1. ^ Our Publishers
  2. ^ a b "In Advance of San Diego, Lion Forge Hires Rich Johnson, Mark Smylie, Joe Illidge". Publishers Weekly. PWxyz, LLC. July 18, 2016. Retrieved December 17, 2018.
  3. ^ Riesman, Abraham (January 11, 2018). "Pushing Diversity Is a Tough Business for Four Indie-Comics Publisher". Vulture. Retrieved February 15, 2018.
  4. ^ Davis, Chad (February 15, 2018). "'Black Panther' becomes cultural moment for many in St. Louis". NPR. Retrieved February 16, 2018.
  5. ^ a b c d Salkowitz, Rob (February 13, 2018). "Groundbreaking Publisher Forges Diverse Future For Comics". Forbes. Retrieved February 15, 2018.
  6. ^ a b c Alverson, Brigid (September 3, 2014). "Digital-First Lion Forge Adds Kids' Line, Print Comics". Publishers Weekly. Retrieved December 17, 2018.
  7. ^ Reid, Calvin (January 20, 2017). "Lion Forge Heads to ALA with a New Line of Kids' Graphic Novels". Publishers Weekly. Retrieved February 16, 2018.
  8. ^ a b Reid, Calvin (October 24, 2017). "Lion Forge Acquires Comics Site The BEAT". Publishers Weekly. Retrieved February 16, 2018.
  9. ^ a b c "Lion Forge Comics Acquires Magnetic Press". Newsarama. October 5, 2016. Retrieved February 16, 2018.
  10. ^ "LION FORGE Donates $25k to HURRICANE HARVEY Relief For Comic Book Retailers". Newsarama. September 7, 2017. Retrieved February 16, 2018.
  11. ^ "'Puerto Rico Strong' Comic Anthology Coming in 2018". The Hollywood Reporter. December 6, 2017. Retrieved February 16, 2018.
  12. ^ Terrace, Cathy (February 14, 2018). "TDC discusses racial representation in comic books". Trintonian. Retrieved February 16, 2018.
  13. ^ a b Kirch, Claire (February 22, 2018). "Lion Forge Roars Onward with Picture Book Launch". Publishers Weekly. Retrieved December 17, 2018.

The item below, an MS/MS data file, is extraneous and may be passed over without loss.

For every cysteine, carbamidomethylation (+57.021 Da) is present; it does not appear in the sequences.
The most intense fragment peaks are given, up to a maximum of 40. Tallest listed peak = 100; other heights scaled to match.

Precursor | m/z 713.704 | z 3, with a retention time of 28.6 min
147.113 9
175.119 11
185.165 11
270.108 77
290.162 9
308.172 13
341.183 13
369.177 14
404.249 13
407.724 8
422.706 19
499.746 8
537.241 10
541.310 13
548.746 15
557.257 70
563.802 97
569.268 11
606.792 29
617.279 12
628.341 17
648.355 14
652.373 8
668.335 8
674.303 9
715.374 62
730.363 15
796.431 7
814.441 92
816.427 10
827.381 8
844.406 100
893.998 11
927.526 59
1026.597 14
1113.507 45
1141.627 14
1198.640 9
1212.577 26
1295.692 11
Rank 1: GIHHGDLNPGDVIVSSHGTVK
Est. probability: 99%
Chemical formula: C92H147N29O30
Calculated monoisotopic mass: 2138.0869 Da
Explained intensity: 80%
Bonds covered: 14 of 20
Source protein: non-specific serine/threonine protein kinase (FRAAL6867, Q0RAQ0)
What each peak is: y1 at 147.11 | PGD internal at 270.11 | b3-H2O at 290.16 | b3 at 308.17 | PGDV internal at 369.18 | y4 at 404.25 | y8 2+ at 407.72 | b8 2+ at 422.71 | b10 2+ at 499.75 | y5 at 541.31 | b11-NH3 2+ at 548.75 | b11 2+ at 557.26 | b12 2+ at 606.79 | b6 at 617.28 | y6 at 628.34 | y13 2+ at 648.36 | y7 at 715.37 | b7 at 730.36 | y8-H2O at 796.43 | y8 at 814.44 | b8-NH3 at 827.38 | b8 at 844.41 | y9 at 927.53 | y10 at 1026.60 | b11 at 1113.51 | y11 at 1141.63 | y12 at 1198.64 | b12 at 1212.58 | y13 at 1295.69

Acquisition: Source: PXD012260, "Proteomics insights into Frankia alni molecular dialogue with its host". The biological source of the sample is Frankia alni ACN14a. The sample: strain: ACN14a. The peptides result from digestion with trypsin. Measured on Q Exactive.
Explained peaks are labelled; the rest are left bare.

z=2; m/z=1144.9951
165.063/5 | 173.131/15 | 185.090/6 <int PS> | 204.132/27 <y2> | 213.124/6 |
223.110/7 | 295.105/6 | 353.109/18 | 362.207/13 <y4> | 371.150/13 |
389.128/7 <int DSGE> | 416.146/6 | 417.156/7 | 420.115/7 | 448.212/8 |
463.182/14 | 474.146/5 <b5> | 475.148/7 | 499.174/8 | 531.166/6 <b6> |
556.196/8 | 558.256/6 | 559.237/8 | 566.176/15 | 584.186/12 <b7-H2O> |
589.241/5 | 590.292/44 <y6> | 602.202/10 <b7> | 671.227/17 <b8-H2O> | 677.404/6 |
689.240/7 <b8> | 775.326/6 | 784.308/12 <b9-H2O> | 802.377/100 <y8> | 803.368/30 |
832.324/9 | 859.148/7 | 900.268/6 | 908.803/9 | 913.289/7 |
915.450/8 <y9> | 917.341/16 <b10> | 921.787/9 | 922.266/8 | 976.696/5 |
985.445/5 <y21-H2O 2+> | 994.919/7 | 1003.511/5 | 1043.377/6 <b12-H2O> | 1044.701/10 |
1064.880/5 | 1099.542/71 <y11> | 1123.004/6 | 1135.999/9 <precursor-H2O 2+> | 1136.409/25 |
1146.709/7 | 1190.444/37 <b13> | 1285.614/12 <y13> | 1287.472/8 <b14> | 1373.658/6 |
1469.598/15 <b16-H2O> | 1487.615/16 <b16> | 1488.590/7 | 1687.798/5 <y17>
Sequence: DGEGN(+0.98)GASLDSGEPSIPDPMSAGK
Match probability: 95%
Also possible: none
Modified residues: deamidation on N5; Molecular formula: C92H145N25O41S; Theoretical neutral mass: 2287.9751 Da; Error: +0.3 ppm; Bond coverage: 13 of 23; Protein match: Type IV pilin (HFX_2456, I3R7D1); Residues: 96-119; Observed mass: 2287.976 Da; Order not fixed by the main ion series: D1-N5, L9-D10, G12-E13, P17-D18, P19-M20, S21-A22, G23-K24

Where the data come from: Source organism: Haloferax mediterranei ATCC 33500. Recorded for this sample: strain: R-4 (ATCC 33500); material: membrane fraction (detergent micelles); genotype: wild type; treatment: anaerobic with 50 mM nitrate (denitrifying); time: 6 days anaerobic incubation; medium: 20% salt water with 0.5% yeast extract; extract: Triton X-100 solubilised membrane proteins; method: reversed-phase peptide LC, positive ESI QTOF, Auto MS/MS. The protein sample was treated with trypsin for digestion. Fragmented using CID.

14. ^ a b McMillan, Graeme (May 30, 2018). "Indie Publisher Lion Forge Adds Middle Reader Imprint". The Hollywood Reporter. Retrieved June 18, 2018.
  15. ^ a b McMillan, Graeme (June 18, 2018). "Indie Comics Imprint Quillion Will Mix Comics and Gaming". The Hollywood Reporter. Retrieved June 18, 2018.
  16. ^ Reid, Calvin (November 29, 2018). "Layoffs at Lion Forge". Retrieved December 17, 2018.
  17. ^ George Marston. "ONI PRESS and LION FORGE to Merge". Newsarama. Retrieved May 9, 2019.
  18. ^ Wiseman, Andreas (October 27, 2021). "'Hair Love' Outfit Lion Forge Animation Sets First Look Deal With Sports Group APGS; Network Includes Ray Lewis, Allen Iverson, Julius Erving, More". Deadline. Retrieved October 28, 2021.
  19. ^ Betancourt, David (August 25, 2017). "Superheroes of color are few and far between. A new comic-book universe tries to fix that". Washington Post. Retrieved February 16, 2018.
  20. ^ Lawrence, Ware (February 11, 2018). "An introduction to afrofuturism". NewsPress. Retrieved February 16, 2018.
  21. ^ Johnston, Rich (October 4, 2016). "Lion Forge To Announce New Comics By Joe Casey, Brandon Thomas, David Walker, Kelly Fitzpatrick And More At NYCC Panel". Bleeding Cool. Retrieved May 9, 2017.
  22. ^ Johnston, Rich (October 5, 2016). "Lion Forge Comics Buys Magnetic Press – Now The Magnetic Collection". Bleeding Cool. Retrieved May 9, 2017.